Self-aware robots with deadly intentions are a staple in sci-fi films. Now scientists have proved a robot can show a glimmer of consciousness – but luckily this android is polite. In an experiment a small humanoid solved a philosophical problem to demonstrate it could understand a question and then recognise its own voice.
Scientists at The Rensselaer AI and Reasoning Lab (Rair) in New York conducted an experiment on three Nao robots. Told the bots two of them had been given 'dumbing pills' to silence them. When asked which had been given the pills, they all tried to respond, but one spoke and recognised its own voice to solve the problem. Scientists claim this shows the robot demonstrated self awareness
Scientists have proved a robot can show a glimmer of consciousness. In an experiment, Nao bots were programmed to think two of them took 'dumbing pills'. They all tried to respond to a question about which robots took the pills, with one (right) able to recognise its own voice and reason it could speak
Scientists at The Rensselaer AI and Reasoning Lab (Rair) in New York, led by Professor Selmer Bringsjord, conducted an experiment on three Nao robots, which are commonly used in research projects.
They were programmed to think two of the group had been given ‘dumbing pills’ to prevent them from speaking, while one had been given a placebo, PopSci reported.
In practice, this meant that mute buttons were pushed on two robots, leaving one able to speak.
If this research is anything to go by, it may be that the first fully conscious bots will be more like Star Wars’ C-3PO (pictured left) than The Terminator (right)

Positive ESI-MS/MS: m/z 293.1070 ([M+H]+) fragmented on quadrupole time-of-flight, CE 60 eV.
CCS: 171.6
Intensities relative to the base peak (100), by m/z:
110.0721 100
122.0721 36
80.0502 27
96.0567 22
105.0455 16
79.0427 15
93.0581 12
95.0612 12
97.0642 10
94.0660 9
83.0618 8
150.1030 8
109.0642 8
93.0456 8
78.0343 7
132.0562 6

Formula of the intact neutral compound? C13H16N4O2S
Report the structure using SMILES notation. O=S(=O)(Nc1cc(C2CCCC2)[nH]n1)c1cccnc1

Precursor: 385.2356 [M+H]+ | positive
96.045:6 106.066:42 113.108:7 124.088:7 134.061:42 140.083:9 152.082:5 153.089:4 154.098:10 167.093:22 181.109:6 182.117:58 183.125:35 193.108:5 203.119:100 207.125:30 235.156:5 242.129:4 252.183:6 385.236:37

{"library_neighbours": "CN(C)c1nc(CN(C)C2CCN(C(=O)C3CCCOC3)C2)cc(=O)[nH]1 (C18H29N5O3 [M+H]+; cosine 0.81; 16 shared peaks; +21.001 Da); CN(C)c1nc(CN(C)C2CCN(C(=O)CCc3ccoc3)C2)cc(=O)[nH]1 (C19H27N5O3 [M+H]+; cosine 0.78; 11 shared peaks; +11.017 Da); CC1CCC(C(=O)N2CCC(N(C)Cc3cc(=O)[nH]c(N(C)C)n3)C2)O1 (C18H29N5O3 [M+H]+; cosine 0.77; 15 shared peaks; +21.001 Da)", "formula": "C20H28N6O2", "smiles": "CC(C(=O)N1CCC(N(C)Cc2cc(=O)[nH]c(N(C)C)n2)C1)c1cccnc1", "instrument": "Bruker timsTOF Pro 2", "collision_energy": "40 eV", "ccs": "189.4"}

But the robots didn’t know which one of them had retained the ability to speak.
The group of androids was asked which two had been given the pills.
While all of them tried to answer, only one was able to respond aloud by saying ‘I don’t know’.
It seemed to take a while to consider the question, before standing up and answering.
The robot that spoke recognised its own voice and said: ‘Sorry, I know now.
'I was able to prove that I was not given a dumbing pill.’
Its response demonstrates a basic level of self-awareness ... as well as good manners.
The test also shows that the robot could understand a question as well as demonstrate reasoning and recognise its own voice.
If this research is anything to go by, it may be that the first fully conscious bots will be more like Star Wars’ C-3PO than The Terminator.
Professor Bringsjord will present the findings of his research at RO-MAN, a robotics and artificial consciousness conference in Japan that begins in late August.
Dr Stuart Armstrong predicts that in the future, intelligent robots will be smarter and faster than humans, with the ability to take over the running of countries (illustrated with a stock image) and even wipe us out altogether
MACHINE CONSCIOUSNESS VERSUS INTELLIGENCE
Machine consciousness differs from machine intelligence.
There are already intelligent machines that can learn from their mistakes and fix errors, but many of these are programmed to do so.
For example, world chess Grandmaster, Gary Kasparov, was defeated by IBM’s ‘Deep Blue’ supercomputer in 1997.
Apple Siri, Google Photo Search and Google’s self-driving cars are further examples of machines that exhibit behaviour similar to that exhibited by intelligent humans.
To become conscious, Andrew Sheehy from Generator Research said systems would need to be able to look at the rules the humans had programmed, to identify inconsistencies or gaps and report back.
Alternatively, they would be able to discover errors in algorithms and consciously fix them without being asked.